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Telling Stories Without Words: Maja Sereda Discusses Her Love of Illustration

A Kite's FlightHoekom praat grootmense so snaaks?My Eerste WoordeboekLiewe Land, 'N OlifantDanie Dreyer Se Dinosourus Eier

By Maja Sereda for The Times

Stories begin with pictures, whether they are in the mind or on paper – at least they do for me. As a child I was a slow learner and found reading Polish, my mother tongue, quite difficult. I always seemed to stumble over the words as if they were giant hurdles stopping me from reading further.

Naturally, I looked to the illustrations to tell me the story instead. These were wonderful, full of imagination, humour, darkness and wonder. They captivated me and made me come back to the books over and over again.

I also remember having a record player in my room and a stack of records filled with stories, which I used to listen to early in the mornings or late at night. I would lie in bed dreaming up images in my mind.

I was nearly 11 when I moved with my family to South Africa. I was faced with a new language and two new hurdles. It was no longer a matter of merely reading, but speaking as well.

Communication with anyone was very difficult and I was caught behind an invisible membrane between me and the new world. Children at my school would communicate with me through sign language and drawings. I found myself relying once again upon illustrations to help me understand the people around me and the stories in new, foreign books.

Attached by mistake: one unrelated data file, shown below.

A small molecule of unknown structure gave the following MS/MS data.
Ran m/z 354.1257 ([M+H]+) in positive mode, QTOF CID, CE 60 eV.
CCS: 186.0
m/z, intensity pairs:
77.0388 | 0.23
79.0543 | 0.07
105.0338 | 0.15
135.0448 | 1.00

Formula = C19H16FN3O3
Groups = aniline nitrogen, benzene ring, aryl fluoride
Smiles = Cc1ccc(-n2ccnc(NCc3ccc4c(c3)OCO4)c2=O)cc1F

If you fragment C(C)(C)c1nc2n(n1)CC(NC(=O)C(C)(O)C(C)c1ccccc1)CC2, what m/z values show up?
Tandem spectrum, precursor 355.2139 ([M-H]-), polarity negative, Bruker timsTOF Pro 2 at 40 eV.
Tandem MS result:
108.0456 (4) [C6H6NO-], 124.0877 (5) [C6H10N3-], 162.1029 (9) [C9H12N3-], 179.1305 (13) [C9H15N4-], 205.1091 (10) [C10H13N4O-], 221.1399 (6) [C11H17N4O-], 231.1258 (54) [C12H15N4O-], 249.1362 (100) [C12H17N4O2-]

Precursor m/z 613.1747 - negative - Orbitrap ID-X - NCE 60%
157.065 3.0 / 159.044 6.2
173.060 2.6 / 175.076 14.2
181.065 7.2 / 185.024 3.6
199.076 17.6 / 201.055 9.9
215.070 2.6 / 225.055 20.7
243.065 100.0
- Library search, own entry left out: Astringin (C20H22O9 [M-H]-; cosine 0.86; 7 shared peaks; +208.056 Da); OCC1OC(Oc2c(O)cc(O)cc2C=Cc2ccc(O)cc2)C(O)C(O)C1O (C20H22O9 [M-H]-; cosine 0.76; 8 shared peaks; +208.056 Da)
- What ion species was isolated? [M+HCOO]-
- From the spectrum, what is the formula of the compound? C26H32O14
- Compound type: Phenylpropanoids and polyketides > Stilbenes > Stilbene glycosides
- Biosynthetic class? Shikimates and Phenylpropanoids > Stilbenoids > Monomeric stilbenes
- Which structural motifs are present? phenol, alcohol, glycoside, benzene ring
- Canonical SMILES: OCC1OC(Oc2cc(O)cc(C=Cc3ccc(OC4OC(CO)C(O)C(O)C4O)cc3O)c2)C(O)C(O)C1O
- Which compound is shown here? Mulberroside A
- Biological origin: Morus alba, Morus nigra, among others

Illustrations are wonderful storytellers. They are a visual narrative which mirror the written story, expand upon it and add atmosphere.

Illustrations invite children to read the stories depicted inside books and help break the barrier between child and the written word . They invite young readers to follow the rabbit down the hole.

One of my cherished memories of my niece, who lives far away from me, is her wonderful ability to turn any illustration into a story.

At bedtime, I would read three stories to her, then she would pick out a book and tell me a story based on the illustrations. Her version of the story was never what the actual book was about, but rather her own interpretation.

Illustrations still draw my attention to a picture book . If the illustrations capture my imagination and pique my interest, I will read the story.

I love how books, their stories and illustrations inspire us to share and tell each other stories, whether these are based on reality or fiction. Stories form the fabric of our lives; they bind us together and encourage our imaginations to soar.

Polish-born Maja Sereda has been illustrating children’s books since 2006 and hopes to write and illustrate her own stories in the near future. Send your comments to or visit:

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